By working with the designers at the Jam, the onboarding process was redesigned to focus on Foodvisor's use of personal data, the exact data collected and why Foodvisor needs it.
They used storytelling to explain the features people would have access to if they shared data with Foodvisor, increasing transparency and showing people the value they gain by sharing their personal information.
Informed Consent: less is more
The consent screen changed a great deal after the Jam. Building on their initial idea to talk directly to people, Foodvisor developed a more human tone and illustrations to communicate information around personal data. In order to ensure transparency by avoiding cognitive overload, Foodvisor worked on multiple layouts – from cartoon style to minimalist visuals, looking for the right balance between text and images. Lightweight visual cues combined with plain text made it easier and more engaging to read, reducing the mental effort required for people to understand what they were being asked to do. and why
The new personal data sharing screen makes it easier for people to understand the benefits of sharing different types of personal information. The text changes based on the person's choices, demonstrating the value of a personalized approach to features and controls.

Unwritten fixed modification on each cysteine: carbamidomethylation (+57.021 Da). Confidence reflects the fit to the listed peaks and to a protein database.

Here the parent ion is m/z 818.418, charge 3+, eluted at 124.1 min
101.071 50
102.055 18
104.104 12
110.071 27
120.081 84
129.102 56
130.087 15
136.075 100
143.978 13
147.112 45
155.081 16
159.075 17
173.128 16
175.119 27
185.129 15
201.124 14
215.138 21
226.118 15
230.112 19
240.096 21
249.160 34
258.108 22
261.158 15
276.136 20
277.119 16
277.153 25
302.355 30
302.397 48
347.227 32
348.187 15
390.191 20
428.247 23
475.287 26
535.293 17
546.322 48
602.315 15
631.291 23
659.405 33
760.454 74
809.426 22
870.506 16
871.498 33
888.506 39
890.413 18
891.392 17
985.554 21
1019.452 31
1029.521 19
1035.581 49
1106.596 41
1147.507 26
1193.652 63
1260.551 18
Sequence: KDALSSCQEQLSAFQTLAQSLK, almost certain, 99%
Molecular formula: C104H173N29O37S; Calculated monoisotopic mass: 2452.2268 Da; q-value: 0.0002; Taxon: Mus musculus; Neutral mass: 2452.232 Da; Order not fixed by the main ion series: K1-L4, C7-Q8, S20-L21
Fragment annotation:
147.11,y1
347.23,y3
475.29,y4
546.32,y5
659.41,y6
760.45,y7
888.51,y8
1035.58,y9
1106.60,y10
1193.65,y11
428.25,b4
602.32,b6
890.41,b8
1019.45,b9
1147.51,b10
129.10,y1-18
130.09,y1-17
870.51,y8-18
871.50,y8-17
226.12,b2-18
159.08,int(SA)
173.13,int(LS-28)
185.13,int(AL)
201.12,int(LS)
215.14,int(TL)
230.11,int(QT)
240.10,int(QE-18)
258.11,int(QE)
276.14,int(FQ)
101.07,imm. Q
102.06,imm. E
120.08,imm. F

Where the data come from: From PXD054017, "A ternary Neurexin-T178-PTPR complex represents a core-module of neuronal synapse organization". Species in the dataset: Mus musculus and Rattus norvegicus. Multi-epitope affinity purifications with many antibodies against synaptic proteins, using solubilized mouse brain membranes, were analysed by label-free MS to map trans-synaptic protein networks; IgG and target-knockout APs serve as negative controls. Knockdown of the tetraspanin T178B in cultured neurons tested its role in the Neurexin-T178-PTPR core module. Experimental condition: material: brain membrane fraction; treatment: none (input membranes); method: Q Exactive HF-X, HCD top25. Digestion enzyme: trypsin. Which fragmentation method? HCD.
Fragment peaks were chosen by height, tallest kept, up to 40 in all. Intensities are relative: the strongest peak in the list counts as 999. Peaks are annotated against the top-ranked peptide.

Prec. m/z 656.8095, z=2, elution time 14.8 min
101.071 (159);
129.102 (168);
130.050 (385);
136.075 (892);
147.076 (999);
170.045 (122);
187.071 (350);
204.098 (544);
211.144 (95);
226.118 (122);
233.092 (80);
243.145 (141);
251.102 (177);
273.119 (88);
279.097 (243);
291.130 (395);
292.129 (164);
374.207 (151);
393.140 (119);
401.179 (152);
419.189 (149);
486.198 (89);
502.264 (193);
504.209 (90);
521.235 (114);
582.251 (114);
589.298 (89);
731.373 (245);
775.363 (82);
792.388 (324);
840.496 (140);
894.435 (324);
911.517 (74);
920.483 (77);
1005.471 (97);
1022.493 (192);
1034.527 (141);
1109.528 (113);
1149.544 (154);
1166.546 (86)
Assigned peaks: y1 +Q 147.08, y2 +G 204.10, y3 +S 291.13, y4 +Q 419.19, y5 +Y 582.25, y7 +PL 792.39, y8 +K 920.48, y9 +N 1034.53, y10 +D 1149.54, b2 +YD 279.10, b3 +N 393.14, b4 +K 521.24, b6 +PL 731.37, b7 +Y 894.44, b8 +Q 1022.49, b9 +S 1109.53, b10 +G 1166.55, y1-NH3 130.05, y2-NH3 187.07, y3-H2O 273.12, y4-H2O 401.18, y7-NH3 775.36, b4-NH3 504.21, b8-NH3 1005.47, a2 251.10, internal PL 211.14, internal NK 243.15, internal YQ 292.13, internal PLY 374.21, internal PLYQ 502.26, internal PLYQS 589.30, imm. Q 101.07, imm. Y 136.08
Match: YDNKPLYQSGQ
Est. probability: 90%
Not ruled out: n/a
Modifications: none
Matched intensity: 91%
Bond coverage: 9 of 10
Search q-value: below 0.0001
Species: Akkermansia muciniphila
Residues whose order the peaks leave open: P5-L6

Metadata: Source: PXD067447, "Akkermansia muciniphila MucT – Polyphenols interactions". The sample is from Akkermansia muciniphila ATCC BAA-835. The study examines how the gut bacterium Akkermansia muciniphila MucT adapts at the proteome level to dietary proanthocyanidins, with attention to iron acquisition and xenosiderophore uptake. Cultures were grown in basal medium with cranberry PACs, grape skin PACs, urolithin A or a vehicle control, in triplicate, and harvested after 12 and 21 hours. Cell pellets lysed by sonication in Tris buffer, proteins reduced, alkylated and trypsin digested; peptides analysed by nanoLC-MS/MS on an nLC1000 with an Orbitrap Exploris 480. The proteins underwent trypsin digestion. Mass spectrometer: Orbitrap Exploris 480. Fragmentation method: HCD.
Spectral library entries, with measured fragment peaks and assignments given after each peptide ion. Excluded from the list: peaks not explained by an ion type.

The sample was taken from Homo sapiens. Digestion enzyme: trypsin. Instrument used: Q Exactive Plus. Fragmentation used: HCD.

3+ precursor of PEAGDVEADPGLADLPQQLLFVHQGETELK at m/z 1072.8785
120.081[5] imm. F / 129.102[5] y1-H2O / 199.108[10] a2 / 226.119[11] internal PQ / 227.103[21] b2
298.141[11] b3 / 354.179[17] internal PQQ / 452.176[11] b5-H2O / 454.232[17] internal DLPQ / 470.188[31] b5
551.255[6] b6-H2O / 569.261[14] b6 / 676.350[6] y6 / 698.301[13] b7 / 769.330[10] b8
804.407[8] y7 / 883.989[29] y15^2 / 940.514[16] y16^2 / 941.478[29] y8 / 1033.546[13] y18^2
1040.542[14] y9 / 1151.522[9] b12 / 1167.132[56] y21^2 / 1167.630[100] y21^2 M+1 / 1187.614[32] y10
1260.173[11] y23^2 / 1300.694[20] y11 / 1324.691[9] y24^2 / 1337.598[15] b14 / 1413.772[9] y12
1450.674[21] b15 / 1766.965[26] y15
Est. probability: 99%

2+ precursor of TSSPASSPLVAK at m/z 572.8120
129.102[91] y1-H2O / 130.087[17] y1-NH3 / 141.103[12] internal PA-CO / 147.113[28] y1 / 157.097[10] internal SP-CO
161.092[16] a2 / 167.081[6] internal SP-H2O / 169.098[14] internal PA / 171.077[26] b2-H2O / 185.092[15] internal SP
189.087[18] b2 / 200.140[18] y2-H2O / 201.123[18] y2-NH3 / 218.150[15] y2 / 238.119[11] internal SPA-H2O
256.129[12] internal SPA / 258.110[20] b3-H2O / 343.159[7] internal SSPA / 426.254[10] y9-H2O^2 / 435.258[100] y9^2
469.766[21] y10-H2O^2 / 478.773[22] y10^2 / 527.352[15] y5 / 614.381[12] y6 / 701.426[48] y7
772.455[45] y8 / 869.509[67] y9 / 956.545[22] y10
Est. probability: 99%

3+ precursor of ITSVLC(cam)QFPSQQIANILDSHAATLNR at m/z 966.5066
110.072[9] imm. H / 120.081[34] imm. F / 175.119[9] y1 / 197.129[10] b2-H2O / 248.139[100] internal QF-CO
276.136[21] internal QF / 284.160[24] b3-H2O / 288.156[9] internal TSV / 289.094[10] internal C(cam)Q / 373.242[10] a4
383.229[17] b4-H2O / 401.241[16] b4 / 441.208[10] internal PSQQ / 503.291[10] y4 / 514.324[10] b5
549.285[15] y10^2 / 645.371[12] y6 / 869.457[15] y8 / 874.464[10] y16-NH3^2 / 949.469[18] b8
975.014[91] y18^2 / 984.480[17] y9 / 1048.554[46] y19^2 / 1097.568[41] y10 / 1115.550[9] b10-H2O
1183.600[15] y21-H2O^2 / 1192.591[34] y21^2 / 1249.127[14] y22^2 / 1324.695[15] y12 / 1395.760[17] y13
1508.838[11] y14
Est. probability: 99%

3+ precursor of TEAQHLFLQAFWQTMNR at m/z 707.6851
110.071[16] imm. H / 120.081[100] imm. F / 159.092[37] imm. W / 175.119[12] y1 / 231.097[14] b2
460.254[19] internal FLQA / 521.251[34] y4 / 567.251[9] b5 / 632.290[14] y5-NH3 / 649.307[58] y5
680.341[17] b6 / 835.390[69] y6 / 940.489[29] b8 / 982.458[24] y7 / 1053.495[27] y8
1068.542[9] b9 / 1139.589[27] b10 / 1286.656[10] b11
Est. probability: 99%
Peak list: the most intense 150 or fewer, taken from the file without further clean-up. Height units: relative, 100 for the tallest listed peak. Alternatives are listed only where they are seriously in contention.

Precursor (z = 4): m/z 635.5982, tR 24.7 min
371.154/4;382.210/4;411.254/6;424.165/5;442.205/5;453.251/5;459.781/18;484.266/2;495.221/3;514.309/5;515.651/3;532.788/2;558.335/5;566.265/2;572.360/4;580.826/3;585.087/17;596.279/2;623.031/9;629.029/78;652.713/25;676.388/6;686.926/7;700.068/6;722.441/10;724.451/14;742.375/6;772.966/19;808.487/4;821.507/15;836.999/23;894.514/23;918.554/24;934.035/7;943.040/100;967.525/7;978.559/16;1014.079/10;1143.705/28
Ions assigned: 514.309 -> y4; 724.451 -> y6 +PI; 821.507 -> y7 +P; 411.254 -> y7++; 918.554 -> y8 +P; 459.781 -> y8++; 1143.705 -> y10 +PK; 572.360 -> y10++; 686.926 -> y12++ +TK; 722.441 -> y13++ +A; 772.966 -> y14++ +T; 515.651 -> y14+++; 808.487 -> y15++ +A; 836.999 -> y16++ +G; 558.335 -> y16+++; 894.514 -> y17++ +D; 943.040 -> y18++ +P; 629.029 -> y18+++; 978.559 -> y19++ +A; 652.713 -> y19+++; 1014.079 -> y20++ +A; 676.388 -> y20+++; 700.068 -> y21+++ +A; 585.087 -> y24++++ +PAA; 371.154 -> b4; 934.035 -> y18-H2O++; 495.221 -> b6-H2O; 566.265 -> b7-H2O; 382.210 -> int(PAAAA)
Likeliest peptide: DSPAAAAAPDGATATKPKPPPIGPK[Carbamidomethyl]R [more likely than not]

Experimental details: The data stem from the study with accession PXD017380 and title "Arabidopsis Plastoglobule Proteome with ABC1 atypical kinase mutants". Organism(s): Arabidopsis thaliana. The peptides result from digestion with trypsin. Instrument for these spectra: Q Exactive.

Transparent visual patterns
Button design and states also help to indicate to people how much of their personal information is being shared. This is all done with the continued aim of ensuring that people really understand what data they are allowing the startup to access. Foodvisor is investing in transparency by making sure consent doesn't just comply with the requirements of the GDPR, but that it is genuinely informed consent.
During the design and testing process, Foodvisor decided to group the 2 screens related to data sharing and informed consent into a single screen.
“We realize that you need to find the perfect mid-point between having a good user flow and explain why you are collecting this data from them. 95% of our users are not actively concerned about sharing their data. So this 95% should have a good flow and not drop out of the experience because of our user consent step. For the 5% that are concerned about data sharing, you have to be very straightforward about how and why you are using it in your application to make the user experience better. [...] The main challenge is to keep a very good user flow while being honest about what data you are requesting and why you are using it. Balancing these two will be the main challenge for designers in the years to come.” – Charles Boes, CEO of Foodvisor – Facebook Startup Garage Season 2